commenced his duties on February 15th, 1957.
J. W. Patterson resigned on July 31st, 1957, to take a position with the Canadian
Government at Ottawa.
T. H. Cunliffe retired because of ill health on September 23rd, 1957, and was replaced by T. H. Robertson, who was appointed instructor for the Princeton station on
July 1st, 1957.
Board of Examiners for Coal-mine Officials
H. C. Hughes, Chairman Victoria
Robert B. Bonar, Secretary Victoria
A. R. C. James, Member Vancouver
R. B. Bonar, A. R. C. James, and the Inspectors for the district in which an
examination is being held form the Board for granting certificates of competency to
coal-miners. In the absence of the Inspector, the mine-rescue instructor is authorized
to act in his stead.
An Inspector is empowered to grant provisional certificates to coal-miners for a
period not exceeding sixty days between regular examinations. DEPARTMENTAL WORK A 57
MINERALOGICAL BRANCH
Field work by officers of the Mineralogical Branch includes geological mapping and
examination of mineral deposits, and studies related to ground-water and engineering
geology. The results are published partly in the Annual Report of the Minister of Mines
and partly in a series of bulletins. The Mineralogical Branch supplies information regarding mineral deposits and the mineral industry, in response to inquiries received in great
number. The activities of the Branch also include identification of rock and mineral
specimens submitted directly by prospectors and others, or through the Analytical Branch.
Professional Staff
On December 31st, 1957, the professional staff included the following engineers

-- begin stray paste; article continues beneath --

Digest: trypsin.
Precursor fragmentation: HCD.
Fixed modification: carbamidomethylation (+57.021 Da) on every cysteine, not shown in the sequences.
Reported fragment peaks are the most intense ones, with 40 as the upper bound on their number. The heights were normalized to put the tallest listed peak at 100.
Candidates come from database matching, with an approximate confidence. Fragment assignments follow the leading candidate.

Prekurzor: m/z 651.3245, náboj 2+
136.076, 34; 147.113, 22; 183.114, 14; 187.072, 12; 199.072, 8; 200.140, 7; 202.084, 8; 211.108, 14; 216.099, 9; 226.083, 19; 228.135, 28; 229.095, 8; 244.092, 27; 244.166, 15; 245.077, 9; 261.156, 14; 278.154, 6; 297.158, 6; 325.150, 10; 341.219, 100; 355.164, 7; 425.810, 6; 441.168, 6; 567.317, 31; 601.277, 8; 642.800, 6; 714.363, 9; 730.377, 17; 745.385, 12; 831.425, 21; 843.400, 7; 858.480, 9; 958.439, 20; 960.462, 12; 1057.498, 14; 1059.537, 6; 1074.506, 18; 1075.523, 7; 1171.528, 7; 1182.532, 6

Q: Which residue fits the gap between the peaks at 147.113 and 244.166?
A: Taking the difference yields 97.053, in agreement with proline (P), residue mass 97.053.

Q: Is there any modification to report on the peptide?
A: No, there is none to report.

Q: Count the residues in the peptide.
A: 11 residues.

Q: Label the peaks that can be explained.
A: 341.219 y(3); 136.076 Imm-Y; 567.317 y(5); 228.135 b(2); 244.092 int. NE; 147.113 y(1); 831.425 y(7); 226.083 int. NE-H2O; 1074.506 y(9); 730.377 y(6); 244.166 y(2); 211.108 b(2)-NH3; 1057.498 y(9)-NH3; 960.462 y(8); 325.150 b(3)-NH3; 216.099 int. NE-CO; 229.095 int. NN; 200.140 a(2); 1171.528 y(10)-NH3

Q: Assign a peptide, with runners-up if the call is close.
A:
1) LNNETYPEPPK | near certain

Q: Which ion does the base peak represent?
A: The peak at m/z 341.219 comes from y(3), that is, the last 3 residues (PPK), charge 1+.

classified as geologists or mineral engineers: H. Sargent, Chief of the Mineralogical
Branch; M. S. Hedley, S. S. Holland, J. W. McCammon, N. D. McKechnie, G. E. P. Eastwood, J. T. Fyles, A. Sutherland Brown, J. M. Carr, H. W. Nasmith, A. F. Shepherd,
and J. E. Hughes. Dr. C. G. Hewlett died accidentally in the course of field work,
August 14th.* J. E. Hughes was granted leave in October to continue postgraduate
studies at McGill University.
Technical editing of the Annual Report of the Minister of Mines and of other publications was directed by M. S. Hedley. Copy for printing was prepared under the direction of Mrs. C. C. Savage, who serves as editor for English. Messrs. Hedley and Holland
assisted in directing and supervising field work. Most of the other members of the professional staff are assigned to mapping the geology of the selected areas and of mineral
deposits. The following have special assignments: J. W. McCammon, industrial minerals
and structural materials; H. W. Nasmith, ground-water and engineering geology; A. F.
Shepherd, records and library.
Field Work
Systematic field work for the Mineralogical Branch in 1957 was done by eleven
members of the permanent staff, a geologist engaged for the field season, and nine temporary field assistants.
A. Sutherland Brown extended geological reconnaissance in the Cariboo Mountains
from Bowron Lake to the Rocky Mountain Trench via Goat River. Subsequently he
examined mineral properties at McLeese Lake, Takomkane Mountain, and in the southern interior. At the beginning of the field season he examined areas where airborne
surveys had indicated magnetic anomalies on Quadra Island.
J. M. Carr continued geological mapping of the Highland Valley area.